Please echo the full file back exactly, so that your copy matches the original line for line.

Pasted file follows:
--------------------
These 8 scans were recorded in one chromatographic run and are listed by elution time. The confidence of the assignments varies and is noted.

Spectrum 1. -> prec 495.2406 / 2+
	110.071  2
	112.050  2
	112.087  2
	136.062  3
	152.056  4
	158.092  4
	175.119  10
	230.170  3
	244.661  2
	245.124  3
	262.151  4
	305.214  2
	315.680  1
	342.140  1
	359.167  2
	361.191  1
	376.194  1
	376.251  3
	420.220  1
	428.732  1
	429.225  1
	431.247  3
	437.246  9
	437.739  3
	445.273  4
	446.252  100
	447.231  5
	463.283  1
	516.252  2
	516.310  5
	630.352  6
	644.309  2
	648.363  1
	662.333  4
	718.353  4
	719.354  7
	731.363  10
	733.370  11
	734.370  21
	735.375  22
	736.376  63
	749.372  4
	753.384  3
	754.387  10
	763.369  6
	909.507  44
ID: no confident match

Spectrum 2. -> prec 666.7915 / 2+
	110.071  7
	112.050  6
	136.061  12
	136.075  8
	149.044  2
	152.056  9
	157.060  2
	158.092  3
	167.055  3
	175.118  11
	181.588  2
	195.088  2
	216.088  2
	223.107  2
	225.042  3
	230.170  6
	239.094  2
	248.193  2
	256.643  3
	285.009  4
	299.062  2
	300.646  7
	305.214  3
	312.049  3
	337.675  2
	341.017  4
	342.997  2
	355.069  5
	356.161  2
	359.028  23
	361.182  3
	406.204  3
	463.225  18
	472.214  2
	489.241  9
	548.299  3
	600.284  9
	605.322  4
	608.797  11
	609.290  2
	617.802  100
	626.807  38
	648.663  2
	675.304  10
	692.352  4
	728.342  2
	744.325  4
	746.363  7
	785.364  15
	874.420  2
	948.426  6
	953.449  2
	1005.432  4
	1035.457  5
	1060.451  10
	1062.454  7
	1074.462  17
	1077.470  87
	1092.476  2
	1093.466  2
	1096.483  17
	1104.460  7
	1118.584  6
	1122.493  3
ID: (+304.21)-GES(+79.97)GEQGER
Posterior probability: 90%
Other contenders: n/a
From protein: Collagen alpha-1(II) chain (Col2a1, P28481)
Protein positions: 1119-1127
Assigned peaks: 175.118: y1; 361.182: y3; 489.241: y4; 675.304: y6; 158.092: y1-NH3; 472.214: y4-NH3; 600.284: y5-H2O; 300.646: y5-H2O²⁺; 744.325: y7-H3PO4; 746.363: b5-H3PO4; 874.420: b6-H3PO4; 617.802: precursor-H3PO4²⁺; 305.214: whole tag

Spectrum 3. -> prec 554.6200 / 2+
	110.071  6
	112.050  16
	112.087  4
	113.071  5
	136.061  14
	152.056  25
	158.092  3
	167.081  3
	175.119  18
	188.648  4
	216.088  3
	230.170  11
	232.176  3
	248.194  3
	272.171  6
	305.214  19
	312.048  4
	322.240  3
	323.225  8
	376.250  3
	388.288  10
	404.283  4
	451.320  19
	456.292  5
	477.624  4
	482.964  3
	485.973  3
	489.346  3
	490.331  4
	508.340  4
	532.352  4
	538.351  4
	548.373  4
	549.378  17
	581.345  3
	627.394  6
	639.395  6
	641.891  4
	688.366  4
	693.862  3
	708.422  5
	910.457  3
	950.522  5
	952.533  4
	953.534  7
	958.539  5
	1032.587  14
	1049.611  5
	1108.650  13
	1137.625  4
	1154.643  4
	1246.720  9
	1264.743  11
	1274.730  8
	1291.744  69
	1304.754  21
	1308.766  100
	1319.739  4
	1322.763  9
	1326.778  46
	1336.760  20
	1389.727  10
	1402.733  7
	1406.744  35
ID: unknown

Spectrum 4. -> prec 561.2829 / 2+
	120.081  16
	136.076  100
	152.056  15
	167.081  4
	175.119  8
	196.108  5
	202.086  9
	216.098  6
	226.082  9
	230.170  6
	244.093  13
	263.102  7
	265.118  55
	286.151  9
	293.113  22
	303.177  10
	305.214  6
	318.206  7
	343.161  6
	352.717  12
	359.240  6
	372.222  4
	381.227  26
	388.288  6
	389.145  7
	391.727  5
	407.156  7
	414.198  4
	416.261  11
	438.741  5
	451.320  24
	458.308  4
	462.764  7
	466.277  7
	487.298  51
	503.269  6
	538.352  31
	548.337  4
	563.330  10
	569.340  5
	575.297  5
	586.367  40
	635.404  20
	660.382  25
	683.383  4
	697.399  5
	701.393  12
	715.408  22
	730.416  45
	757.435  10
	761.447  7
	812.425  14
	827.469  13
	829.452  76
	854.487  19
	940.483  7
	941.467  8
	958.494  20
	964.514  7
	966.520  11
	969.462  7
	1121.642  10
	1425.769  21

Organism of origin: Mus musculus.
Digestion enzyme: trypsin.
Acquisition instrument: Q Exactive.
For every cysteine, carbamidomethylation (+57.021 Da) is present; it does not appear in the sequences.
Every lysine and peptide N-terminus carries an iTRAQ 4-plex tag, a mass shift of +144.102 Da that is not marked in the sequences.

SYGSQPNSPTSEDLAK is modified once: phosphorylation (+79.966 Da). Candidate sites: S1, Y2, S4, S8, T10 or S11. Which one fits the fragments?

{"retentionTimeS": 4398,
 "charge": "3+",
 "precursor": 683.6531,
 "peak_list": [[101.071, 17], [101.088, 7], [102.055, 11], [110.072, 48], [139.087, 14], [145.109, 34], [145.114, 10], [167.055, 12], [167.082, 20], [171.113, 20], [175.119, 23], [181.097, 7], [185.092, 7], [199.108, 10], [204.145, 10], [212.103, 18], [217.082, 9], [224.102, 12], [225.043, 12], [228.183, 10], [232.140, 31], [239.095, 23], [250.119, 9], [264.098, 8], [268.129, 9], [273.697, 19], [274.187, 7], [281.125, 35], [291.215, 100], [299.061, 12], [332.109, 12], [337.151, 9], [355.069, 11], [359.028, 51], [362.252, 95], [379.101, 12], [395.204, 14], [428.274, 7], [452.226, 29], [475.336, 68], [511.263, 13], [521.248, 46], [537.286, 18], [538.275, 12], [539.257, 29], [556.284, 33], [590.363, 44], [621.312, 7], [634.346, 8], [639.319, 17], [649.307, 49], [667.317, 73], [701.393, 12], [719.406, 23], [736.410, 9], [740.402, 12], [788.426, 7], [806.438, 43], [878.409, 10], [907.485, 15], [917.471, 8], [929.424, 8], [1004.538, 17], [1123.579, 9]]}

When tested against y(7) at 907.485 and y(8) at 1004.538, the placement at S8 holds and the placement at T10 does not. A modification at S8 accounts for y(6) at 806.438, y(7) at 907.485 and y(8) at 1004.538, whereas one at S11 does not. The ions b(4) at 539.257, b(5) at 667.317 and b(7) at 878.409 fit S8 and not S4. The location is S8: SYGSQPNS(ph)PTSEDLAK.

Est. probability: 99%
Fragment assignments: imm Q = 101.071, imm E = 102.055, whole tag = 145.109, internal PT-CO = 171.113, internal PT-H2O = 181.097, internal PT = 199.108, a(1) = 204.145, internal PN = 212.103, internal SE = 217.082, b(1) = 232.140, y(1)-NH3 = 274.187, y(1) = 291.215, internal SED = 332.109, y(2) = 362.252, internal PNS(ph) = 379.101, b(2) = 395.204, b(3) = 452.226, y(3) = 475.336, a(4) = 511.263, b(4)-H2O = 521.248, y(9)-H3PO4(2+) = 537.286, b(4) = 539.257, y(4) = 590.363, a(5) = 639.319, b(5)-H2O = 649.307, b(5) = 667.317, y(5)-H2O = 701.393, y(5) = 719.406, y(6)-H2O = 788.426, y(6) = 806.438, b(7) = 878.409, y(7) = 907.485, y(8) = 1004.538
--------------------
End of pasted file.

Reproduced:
These 8 scans were recorded in one chromatographic run and are listed by elution time. The confidence of the assignments varies and is noted.

Spectrum 1. -> prec 495.2406 / 2+
	110.071  2
	112.050  2
	112.087  2
	136.062  3
	152.056  4
	158.092  4
	175.119  10
	230.170  3
	244.661  2
	245.124  3
	262.151  4
	305.214  2
	315.680  1
	342.140  1
	359.167  2
	361.191  1
	376.194  1
	376.251  3
	420.220  1
	428.732  1
	429.225  1
	431.247  3
	437.246  9
	437.739  3
	445.273  4
	446.252  100
	447.231  5
	463.283  1
	516.252  2
	516.310  5
	630.352  6
	644.309  2
	648.363  1
	662.333  4
	718.353  4
	719.354  7
	731.363  10
	733.370  11
	734.370  21
	735.375  22
	736.376  63
	749.372  4
	753.384  3
	754.387  10
	763.369  6
	909.507  44
ID: no confident match

Spectrum 2. -> prec 666.7915 / 2+
	110.071  7
	112.050  6
	136.061  12
	136.075  8
	149.044  2
	152.056  9
	157.060  2
	158.092  3
	167.055  3
	175.118  11
	181.588  2
	195.088  2
	216.088  2
	223.107  2
	225.042  3
	230.170  6
	239.094  2
	248.193  2
	256.643  3
	285.009  4
	299.062  2
	300.646  7
	305.214  3
	312.049  3
	337.675  2
	341.017  4
	342.997  2
	355.069  5
	356.161  2
	359.028  23
	361.182  3
	406.204  3
	463.225  18
	472.214  2
	489.241  9
	548.299  3
	600.284  9
	605.322  4
	608.797  11
	609.290  2
	617.802  100
	626.807  38
	648.663  2
	675.304  10
	692.352  4
	728.342  2
	744.325  4
	746.363  7
	785.364  15
	874.420  2
	948.426  6
	953.449  2
	1005.432  4
	1035.457  5
	1060.451  10
	1062.454  7
	1074.462  17
	1077.470  87
	1092.476  2
	1093.466  2
	1096.483  17
	1104.460  7
	1118.584  6
	1122.493  3
ID: (+304.21)-GES(+79.97)GEQGER
Posterior probability: 90%
Other contenders: n/a
From protein: Collagen alpha-1(II) chain (Col2a1, P28481)
Protein positions: 1119-1127
Assigned peaks: 175.118: y1; 361.182: y3; 489.241: y4; 675.304: y6; 158.092: y1-NH3; 472.214: y4-NH3; 600.284: y5-H2O; 300.646: y5-H2O²⁺; 744.325: y7-H3PO4; 746.363: b5-H3PO4; 874.420: b6-H3PO4; 617.802: precursor-H3PO4²⁺; 305.214: whole tag

Spectrum 3. -> prec 554.6200 / 2+
	110.071  6
	112.050  16
	112.087  4
	113.071  5
	136.061  14
	152.056  25
	158.092  3
	167.081  3
	175.119  18
	188.648  4
	216.088  3
	230.170  11
	232.176  3
	248.194  3
	272.171  6
	305.214  19
	312.048  4
	322.240  3
	323.225  8
	376.250  3
	388.288  10
	404.283  4
	451.320  19
	456.292  5
	477.624  4
	482.964  3
	485.973  3
	489.346  3
	490.331  4
	508.340  4
	532.352  4
	538.351  4
	548.373  4
	549.378  17
	581.345  3
	627.394  6
	639.395  6
	641.891  4
	688.366  4
	693.862  3
	708.422  5
	910.457  3
	950.522  5
	952.533  4
	953.534  7
	958.539  5
	1032.587  14
	1049.611  5
	1108.650  13
	1137.625  4
	1154.643  4
	1246.720  9
	1264.743  11
	1274.730  8
	1291.744  69
	1304.754  21
	1308.766  100
	1319.739  4
	1322.763  9
	1326.778  46
	1336.760  20
	1389.727  10
	1402.733  7
	1406.744  35
ID: unknown

Spectrum 4. -> prec 561.2829 / 2+
	120.081  16
	136.076  100
	152.056  15
	167.081  4
	175.119  8
	196.108  5
	202.086  9
	216.098  6
	226.082  9
	230.170  6
	244.093  13
	263.102  7
	265.118  55
	286.151  9
	293.113  22
	303.177  10
	305.214  6
	318.206  7
	343.161  6
	352.717  12
	359.240  6
	372.222  4
	381.227  26
	388.288  6
	389.145  7
	391.727  5
	407.156  7
	414.198  4
	416.261  11
	438.741  5
	451.320  24
	458.308  4
	462.764  7
	466.277  7
	487.298  51
	503.269  6
	538.352  31
	548.337  4
	563.330  10
	569.340  5
	575.297  5
	586.367  40
	635.404  20
	660.382  25
	683.383  4
	697.399  5
	701.393  12
	715.408  22
	730.416  45
	757.435  10
	761.447  7
	812.425  14
	827.469  13
	829.452  76
	854.487  19
	940.483  7
	941.467  8
	958.494  20
	964.514  7
	966.520  11
	969.462  7
	1121.642  10
	1425.769  21

Organism of origin: Mus musculus.
Digestion enzyme: trypsin.
Acquisition instrument: Q Exactive.
For every cysteine, carbamidomethylation (+57.021 Da) is present; it does not appear in the sequences.
Every lysine and peptide N-terminus carries an iTRAQ 4-plex tag, a mass shift of +144.102 Da that is not marked in the sequences.

SYGSQPNSPTSEDLAK is modified once: phosphorylation (+79.966 Da). Candidate sites: S1, Y2, S4, S8, T10 or S11. Which one fits the fragments?

{"retentionTimeS": 4398,
 "charge": "3+",
 "precursor": 683.6531,
 "peak_list": [[101.071, 17], [101.088, 7], [102.055, 11], [110.072, 48], [139.087, 14], [145.109, 34], [145.114, 10], [167.055, 12], [167.082, 20], [171.113, 20], [175.119, 23], [181.097, 7], [185.092, 7], [199.108, 10], [204.145, 10], [212.103, 18], [217.082, 9], [224.102, 12], [225.043, 12], [228.183, 10], [232.140, 31], [239.095, 23], [250.119, 9], [264.098, 8], [268.129, 9], [273.697, 19], [274.187, 7], [281.125, 35], [291.215, 100], [299.061, 12], [332.109, 12], [337.151, 9], [355.069, 11], [359.028, 51], [362.252, 95], [379.101, 12], [395.204, 14], [428.274, 7], [452.226, 29], [475.336, 68], [511.263, 13], [521.248, 46], [537.286, 18], [538.275, 12], [539.257, 29], [556.284, 33], [590.363, 44], [621.312, 7], [634.346, 8], [639.319, 17], [649.307, 49], [667.317, 73], [701.393, 12], [719.406, 23], [736.410, 9], [740.402, 12], [788.426, 7], [806.438, 43], [878.409, 10], [907.485, 15], [917.471, 8], [929.424, 8], [1004.538, 17], [1123.579, 9]]}

When tested against y(7) at 907.485 and y(8) at 1004.538, the placement at S8 holds and the placement at T10 does not. A modification at S8 accounts for y(6) at 806.438, y(7) at 907.485 and y(8) at 1004.538, whereas one at S11 does not. The ions b(4) at 539.257, b(5) at 667.317 and b(7) at 878.409 fit S8 and not S4. The location is S8: SYGSQPNS(ph)PTSEDLAK.

Est. probability: 99%
Fragment assignments: imm Q = 101.071, imm E = 102.055, whole tag = 145.109, internal PT-CO = 171.113, internal PT-H2O = 181.097, internal PT = 199.108, a(1) = 204.145, internal PN = 212.103, internal SE = 217.082, b(1) = 232.140, y(1)-NH3 = 274.187, y(1) = 291.215, internal SED = 332.109, y(2) = 362.252, internal PNS(ph) = 379.101, b(2) = 395.204, b(3) = 452.226, y(3) = 475.336, a(4) = 511.263, b(4)-H2O = 521.248, y(9)-H3PO4(2+) = 537.286, b(4) = 539.257, y(4) = 590.363, a(5) = 639.319, b(5)-H2O = 649.307, b(5) = 667.317, y(5)-H2O = 701.393, y(5) = 719.406, y(6)-H2O = 788.426, y(6) = 806.438, b(7) = 878.409, y(7) = 907.485, y(8) = 1004.538